From Left I on the News

The person responsible for analyzing the Iraqi weapons threat for Colin Powell says the Secretary of State misinformed Americans during his speech at the U.N. last winter.

Greg Thielmann tells Correspondent Scott Pelley that at the time of Powell’s speech, Iraq didn’t pose an imminent threat to anyone – not even its own neighbors. “…I think my conclusion [about Powell’s speech] now is that it’s probably one of the low points in his long distinguished service to the nation,” says Thielmann. Pelley’s report will be broadcast on 60 Minutes II, Wednesday, Oct. 15, at 8 p.m. ET/PT.
The title quote is from Ann Coulter and was disgorged while she was being interviewed by Bill O'Reilly, who softballs the interview in a way that would put Terry Gross to shame. One could read the interview and say he's criticizing Coulter for being too over-the-top, but you'll notice he never contradicts any of her essential points.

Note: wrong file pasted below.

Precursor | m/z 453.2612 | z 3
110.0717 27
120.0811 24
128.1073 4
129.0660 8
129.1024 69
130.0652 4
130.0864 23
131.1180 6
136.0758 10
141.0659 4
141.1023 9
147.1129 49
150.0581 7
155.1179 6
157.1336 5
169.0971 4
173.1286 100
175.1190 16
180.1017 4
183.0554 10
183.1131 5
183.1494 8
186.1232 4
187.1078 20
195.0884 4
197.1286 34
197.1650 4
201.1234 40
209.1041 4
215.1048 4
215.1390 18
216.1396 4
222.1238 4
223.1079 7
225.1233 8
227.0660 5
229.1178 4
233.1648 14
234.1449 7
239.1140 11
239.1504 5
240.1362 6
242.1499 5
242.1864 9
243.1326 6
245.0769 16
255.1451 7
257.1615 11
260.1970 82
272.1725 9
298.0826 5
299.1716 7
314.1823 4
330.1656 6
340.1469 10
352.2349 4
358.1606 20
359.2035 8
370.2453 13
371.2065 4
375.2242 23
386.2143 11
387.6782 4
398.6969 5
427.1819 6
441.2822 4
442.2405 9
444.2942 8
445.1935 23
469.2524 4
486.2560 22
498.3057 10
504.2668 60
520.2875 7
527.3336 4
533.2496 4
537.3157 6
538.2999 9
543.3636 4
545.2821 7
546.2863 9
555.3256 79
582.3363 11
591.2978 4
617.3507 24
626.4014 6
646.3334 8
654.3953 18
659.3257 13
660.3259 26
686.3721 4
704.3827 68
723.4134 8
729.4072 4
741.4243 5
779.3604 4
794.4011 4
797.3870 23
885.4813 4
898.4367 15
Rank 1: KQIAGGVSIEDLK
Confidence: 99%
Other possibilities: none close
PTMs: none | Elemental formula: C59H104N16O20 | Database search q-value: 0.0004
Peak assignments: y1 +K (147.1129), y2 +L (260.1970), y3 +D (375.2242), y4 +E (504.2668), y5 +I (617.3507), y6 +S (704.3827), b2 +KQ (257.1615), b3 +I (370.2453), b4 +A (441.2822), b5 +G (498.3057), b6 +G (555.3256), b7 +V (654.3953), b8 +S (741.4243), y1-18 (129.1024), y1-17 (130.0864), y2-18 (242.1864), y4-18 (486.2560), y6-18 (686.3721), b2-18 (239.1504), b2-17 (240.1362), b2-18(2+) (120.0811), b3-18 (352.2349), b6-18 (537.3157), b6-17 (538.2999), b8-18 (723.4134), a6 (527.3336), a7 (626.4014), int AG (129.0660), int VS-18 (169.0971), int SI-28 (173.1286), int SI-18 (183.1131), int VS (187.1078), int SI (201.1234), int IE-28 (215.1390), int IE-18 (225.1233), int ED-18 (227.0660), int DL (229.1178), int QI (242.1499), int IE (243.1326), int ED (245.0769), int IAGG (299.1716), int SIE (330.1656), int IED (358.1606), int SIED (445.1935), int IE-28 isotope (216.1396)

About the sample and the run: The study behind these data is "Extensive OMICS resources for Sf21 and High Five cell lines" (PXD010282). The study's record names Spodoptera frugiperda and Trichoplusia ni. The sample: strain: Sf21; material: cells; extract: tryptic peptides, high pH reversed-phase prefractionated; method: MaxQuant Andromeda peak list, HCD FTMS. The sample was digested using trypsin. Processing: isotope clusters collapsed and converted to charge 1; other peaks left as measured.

The best pitchfork I've seen taken to her distended tome Treason can be found here, in an article by Michael Abernathy for PopMatters. Abernathy calmly dissects some of the more egregious lies and hypocritical utterances that waft from that book.

On the topic of confused pundits, be sure to listen to Le Show this week, especially Rush to Recovery.
Tuesday, October 14, 2003
The International Committee of the Red Cross said the Israeli military's actions have left more than 1,200 people homeless, many of whom fled with only the clothing they wore. On Tuesday, more people abandoned houses they feared would collapse because of cracks developing in their walls and foundations.